According to Dr. Norman Applezweig, a biochemist, DHEA de-excites the body's processes and some of the diseases of aging caused by runaway production of nucleic acids, fats and hormones. DHEA regulates their production, thereby slowing down aging.

While the medical establishment watches from the sidelines, some progressive members, like Dr Julian Whitaker, feel more confident about endorsing its use by patients. In his newsletter, 'Health & Healing', he writes: "the number of areas in which supplemental DHEA is helpful is almost alarming, because it covers such a broad range.” Several nutritionists, notably Dr. Richard Passwater, say that: 'Anybody over 25 should be supplementing their diet with DHEA'

Dr. William Regelson, a noted antiaging researcher “I’m seventy (he looks twenty years younger than he is), it’s like somebody out there has a contract out there to kill me. I do not want to wait twenty or thirty years. I want it now!”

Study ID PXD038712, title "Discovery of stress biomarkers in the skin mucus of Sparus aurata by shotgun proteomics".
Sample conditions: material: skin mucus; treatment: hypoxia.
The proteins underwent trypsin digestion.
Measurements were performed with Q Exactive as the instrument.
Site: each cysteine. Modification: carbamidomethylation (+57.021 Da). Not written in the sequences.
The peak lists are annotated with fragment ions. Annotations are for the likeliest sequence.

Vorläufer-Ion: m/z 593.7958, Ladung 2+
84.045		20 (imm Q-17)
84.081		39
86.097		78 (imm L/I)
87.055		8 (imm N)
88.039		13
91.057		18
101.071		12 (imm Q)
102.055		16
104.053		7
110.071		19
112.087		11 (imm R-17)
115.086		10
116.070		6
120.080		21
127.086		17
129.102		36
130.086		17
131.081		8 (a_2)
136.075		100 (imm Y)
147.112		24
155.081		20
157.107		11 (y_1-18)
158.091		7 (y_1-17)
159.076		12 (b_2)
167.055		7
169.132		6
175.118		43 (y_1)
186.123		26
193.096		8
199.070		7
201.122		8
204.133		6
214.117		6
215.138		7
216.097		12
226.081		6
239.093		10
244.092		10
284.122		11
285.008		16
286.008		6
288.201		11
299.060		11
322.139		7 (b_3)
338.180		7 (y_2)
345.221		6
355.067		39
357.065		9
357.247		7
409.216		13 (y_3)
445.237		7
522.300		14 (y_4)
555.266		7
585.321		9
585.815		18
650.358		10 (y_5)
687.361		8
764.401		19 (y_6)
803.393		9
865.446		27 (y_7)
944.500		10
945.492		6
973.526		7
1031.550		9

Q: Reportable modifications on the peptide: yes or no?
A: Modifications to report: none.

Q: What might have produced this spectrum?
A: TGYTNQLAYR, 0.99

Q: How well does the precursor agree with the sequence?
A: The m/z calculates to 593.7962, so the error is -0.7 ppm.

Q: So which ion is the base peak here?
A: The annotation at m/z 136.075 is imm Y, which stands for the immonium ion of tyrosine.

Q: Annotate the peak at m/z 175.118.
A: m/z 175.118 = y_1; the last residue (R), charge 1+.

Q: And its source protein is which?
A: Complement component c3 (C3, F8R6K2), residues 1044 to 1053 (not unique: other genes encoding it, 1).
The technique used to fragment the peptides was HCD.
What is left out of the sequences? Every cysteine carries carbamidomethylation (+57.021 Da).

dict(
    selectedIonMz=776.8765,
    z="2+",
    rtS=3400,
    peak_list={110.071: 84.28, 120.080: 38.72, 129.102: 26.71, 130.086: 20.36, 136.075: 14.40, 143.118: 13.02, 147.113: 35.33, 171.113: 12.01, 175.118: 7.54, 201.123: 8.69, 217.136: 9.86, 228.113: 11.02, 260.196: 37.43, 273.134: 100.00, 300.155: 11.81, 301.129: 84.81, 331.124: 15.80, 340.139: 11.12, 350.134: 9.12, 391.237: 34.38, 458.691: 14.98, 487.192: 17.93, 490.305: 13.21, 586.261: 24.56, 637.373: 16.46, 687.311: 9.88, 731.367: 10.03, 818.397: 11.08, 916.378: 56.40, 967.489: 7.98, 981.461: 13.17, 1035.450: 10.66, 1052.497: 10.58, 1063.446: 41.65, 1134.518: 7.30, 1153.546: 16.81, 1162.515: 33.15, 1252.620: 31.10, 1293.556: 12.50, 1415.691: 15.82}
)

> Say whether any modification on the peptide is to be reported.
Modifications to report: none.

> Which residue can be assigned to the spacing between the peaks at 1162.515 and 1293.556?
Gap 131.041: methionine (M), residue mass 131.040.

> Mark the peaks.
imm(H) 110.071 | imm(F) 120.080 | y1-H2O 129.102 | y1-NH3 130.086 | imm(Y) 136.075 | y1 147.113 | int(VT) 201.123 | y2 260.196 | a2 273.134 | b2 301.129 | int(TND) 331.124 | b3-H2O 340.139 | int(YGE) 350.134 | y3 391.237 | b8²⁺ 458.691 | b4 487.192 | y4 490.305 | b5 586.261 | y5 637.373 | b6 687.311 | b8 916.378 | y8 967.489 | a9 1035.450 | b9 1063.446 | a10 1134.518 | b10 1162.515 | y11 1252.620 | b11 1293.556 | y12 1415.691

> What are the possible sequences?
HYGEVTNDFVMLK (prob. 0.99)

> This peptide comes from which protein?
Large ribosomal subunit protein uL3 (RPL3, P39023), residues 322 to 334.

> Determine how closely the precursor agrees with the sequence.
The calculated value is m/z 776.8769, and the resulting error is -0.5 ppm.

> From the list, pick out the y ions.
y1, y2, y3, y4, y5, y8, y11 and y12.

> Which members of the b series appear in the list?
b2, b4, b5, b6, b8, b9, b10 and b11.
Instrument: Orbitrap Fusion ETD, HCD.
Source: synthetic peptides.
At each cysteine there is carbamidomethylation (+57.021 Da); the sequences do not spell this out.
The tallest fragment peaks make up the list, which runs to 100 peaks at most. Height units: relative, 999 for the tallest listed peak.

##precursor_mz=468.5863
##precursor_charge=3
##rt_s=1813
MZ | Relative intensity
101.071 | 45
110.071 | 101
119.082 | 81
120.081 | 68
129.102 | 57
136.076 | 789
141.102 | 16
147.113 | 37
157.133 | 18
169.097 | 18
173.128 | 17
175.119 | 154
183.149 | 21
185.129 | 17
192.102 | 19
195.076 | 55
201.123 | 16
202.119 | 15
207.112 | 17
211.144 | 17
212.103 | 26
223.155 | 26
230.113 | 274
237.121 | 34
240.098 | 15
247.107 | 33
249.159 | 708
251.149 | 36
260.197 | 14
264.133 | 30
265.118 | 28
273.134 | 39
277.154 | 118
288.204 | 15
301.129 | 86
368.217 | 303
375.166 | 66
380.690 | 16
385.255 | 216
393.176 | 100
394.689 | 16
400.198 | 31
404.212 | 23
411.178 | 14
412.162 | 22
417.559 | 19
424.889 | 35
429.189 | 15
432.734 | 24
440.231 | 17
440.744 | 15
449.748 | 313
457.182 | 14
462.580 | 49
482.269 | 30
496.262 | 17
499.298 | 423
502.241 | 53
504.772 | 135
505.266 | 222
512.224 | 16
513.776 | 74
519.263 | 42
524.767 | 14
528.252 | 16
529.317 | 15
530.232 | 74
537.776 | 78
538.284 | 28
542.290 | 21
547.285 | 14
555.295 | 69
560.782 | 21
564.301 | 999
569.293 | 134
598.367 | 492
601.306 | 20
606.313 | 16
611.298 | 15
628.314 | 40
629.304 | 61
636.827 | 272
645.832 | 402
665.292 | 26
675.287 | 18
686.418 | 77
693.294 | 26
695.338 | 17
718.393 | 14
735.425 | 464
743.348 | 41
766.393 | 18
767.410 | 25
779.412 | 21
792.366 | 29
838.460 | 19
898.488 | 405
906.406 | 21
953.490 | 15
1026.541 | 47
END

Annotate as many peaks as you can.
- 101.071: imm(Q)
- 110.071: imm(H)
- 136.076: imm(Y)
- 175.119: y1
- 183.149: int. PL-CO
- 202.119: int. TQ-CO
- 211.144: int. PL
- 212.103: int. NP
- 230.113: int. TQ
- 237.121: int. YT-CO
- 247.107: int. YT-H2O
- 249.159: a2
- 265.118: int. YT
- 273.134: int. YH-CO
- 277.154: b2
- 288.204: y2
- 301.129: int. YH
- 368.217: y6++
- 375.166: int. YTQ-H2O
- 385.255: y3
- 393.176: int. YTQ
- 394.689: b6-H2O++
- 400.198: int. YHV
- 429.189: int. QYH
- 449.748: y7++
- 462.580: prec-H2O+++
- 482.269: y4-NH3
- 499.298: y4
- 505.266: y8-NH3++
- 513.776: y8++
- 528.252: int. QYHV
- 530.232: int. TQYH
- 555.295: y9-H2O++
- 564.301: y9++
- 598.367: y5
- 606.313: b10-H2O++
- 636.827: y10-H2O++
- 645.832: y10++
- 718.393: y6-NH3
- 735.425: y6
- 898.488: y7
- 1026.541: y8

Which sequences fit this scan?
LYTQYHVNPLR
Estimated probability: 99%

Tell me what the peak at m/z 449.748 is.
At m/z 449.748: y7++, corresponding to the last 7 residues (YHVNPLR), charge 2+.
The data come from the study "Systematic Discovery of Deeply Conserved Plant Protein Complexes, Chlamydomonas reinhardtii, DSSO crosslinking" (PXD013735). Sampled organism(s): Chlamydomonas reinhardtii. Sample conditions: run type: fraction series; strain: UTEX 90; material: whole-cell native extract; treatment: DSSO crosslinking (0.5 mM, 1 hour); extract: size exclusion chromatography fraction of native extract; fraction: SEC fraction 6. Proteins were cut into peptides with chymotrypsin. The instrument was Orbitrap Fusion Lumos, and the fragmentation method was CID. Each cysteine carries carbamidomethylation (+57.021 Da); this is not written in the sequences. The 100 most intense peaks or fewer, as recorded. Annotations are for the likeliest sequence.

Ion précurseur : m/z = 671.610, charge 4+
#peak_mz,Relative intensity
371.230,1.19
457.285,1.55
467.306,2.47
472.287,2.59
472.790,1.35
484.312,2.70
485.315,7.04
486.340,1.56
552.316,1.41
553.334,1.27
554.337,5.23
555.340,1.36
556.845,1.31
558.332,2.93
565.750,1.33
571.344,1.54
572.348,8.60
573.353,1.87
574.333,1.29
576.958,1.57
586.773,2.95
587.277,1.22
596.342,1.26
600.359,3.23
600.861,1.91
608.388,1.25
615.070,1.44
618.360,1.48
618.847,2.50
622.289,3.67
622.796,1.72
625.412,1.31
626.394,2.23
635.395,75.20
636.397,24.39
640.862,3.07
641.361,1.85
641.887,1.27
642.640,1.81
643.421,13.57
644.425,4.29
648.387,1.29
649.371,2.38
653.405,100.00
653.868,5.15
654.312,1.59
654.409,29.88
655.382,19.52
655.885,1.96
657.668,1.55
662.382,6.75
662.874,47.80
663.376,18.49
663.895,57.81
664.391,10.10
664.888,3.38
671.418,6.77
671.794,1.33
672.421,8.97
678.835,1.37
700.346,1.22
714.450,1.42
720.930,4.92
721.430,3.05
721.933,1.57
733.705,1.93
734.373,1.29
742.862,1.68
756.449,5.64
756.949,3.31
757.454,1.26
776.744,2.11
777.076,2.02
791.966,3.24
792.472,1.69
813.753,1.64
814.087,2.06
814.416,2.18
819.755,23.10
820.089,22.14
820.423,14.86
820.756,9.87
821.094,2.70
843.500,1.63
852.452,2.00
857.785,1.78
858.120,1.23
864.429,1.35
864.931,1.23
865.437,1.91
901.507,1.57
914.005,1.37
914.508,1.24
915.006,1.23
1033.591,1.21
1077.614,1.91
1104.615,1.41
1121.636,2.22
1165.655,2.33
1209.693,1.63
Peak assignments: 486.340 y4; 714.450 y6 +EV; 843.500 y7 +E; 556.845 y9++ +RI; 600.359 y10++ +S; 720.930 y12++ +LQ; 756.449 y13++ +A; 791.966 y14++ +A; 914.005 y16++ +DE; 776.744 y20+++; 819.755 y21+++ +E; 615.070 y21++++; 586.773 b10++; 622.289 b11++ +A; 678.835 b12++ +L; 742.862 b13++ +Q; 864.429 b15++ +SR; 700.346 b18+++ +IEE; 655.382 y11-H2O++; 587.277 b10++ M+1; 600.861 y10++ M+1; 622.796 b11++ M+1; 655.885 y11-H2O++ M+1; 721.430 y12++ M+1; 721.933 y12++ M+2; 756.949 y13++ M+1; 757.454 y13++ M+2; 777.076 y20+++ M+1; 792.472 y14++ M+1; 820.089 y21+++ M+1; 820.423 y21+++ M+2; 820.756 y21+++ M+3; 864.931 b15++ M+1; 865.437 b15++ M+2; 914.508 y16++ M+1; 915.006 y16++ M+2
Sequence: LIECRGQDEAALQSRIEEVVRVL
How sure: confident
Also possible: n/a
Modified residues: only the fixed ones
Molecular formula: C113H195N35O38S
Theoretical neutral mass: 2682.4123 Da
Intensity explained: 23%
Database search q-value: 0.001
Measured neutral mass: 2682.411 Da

Conditions which may benefit from DHEA supplementation

Aging

Alzheimer's Disease

Antidiabetic

Breast Cancer

Cardiovascular Disease

Cholesterol

Fat Loss Without Dieting

Hormones

Immune system

Life Extension

Memory Loss

Sleep patterns

Weight loss

Method of Action

DHEA was originally dismissed as a precursor to more important sex steroids.

Back in 1986, Dr. E. Barrett-Connor, concluded that the DHEAS (sulfate form) concentration was independently and inversely related to death from any cause and death from cardiovascular disease in men over age 50.